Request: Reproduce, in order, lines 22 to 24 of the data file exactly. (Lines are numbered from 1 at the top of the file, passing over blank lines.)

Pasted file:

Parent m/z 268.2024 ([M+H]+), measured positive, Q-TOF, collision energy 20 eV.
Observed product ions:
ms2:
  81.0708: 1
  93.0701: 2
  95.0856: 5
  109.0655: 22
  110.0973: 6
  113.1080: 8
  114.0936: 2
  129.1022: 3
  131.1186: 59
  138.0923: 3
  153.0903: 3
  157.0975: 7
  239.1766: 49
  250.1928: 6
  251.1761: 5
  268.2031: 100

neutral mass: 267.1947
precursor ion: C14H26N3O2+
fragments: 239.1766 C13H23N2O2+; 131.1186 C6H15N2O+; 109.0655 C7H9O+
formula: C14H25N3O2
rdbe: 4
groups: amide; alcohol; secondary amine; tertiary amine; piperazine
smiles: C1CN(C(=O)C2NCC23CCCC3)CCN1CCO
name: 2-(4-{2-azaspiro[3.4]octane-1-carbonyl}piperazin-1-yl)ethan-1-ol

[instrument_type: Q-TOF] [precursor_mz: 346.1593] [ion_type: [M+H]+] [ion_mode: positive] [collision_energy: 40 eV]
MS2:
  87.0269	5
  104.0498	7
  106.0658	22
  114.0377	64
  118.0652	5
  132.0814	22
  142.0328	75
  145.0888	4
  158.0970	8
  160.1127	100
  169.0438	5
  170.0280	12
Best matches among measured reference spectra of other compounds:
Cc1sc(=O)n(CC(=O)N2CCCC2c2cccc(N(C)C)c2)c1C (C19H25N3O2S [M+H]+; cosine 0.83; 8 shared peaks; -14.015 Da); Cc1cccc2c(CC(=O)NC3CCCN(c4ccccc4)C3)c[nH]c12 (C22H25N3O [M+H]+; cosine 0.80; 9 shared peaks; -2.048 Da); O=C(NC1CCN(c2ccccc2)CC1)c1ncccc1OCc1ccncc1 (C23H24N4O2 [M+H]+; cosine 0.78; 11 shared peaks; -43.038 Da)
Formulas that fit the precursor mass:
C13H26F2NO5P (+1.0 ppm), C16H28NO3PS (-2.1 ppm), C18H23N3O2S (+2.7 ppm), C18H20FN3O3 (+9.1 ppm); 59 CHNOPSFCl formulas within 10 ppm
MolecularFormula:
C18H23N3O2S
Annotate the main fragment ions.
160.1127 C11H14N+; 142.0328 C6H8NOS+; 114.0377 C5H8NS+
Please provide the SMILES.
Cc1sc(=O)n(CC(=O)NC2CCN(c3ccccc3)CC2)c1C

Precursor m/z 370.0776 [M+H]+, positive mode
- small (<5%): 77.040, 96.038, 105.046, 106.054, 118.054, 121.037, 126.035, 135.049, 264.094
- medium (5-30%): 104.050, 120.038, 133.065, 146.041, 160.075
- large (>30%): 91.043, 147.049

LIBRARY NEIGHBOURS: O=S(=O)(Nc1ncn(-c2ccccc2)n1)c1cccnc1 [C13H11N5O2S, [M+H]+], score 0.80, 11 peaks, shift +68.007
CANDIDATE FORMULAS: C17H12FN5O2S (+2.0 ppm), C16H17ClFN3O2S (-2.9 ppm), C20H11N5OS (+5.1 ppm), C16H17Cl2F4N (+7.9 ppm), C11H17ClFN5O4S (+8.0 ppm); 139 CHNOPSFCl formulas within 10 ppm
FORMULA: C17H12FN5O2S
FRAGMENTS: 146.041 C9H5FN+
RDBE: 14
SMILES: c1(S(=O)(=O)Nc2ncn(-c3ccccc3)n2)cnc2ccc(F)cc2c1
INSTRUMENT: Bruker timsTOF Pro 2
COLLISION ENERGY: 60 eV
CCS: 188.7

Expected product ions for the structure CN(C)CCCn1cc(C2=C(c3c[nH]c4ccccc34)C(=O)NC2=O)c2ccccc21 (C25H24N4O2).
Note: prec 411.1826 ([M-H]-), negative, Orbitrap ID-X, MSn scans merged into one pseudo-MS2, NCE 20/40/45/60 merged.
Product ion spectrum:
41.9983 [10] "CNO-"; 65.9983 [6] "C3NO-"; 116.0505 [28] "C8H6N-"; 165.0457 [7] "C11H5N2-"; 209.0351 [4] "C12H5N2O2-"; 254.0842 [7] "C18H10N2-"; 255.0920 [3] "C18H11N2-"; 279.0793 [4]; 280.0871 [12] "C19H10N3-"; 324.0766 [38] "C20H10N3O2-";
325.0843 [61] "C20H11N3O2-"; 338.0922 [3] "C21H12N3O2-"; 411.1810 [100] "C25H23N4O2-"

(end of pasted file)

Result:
fragments: 239.1766 C13H23N2O2+; 131.1186 C6H15N2O+; 109.0655 C7H9O+
formula: C14H25N3O2
rdbe: 4